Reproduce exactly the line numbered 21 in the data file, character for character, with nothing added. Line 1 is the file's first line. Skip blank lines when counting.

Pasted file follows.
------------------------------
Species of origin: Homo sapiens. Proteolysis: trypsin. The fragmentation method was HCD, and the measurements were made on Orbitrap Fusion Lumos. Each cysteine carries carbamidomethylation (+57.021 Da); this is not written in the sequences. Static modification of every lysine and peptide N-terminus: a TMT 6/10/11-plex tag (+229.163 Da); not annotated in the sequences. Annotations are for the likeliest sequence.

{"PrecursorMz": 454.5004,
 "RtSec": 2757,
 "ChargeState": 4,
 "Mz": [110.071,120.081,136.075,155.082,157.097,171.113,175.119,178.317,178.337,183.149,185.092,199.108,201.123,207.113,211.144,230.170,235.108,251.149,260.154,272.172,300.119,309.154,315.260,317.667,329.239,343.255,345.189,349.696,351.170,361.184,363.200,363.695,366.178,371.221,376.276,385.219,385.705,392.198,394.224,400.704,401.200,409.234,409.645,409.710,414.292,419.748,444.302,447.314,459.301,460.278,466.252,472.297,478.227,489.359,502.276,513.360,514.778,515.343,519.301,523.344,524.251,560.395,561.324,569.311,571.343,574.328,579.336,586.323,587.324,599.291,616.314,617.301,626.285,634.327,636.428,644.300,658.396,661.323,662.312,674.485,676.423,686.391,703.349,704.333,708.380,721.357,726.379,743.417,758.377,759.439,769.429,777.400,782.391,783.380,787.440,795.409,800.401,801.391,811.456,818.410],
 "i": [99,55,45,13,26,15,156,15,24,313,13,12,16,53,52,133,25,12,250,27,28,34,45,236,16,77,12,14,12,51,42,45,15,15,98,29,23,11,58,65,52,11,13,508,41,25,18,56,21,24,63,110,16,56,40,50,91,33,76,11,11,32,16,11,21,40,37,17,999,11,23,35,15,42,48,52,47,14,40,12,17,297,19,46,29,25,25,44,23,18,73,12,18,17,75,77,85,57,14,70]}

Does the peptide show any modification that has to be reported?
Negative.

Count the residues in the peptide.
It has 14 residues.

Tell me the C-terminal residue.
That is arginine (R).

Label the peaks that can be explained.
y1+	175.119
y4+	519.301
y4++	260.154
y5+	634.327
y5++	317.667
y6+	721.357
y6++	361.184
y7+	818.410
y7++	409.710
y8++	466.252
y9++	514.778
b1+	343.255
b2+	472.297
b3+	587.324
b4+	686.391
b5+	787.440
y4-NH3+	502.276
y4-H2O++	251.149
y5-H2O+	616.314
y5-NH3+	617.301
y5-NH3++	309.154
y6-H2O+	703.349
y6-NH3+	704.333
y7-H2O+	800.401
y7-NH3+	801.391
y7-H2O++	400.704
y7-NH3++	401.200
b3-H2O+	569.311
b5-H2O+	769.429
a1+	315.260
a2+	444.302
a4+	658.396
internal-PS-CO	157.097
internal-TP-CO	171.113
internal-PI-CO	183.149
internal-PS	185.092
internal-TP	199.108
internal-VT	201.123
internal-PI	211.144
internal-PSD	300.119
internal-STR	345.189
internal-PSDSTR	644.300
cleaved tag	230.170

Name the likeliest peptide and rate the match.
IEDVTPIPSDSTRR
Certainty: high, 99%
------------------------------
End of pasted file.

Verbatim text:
y7+	818.410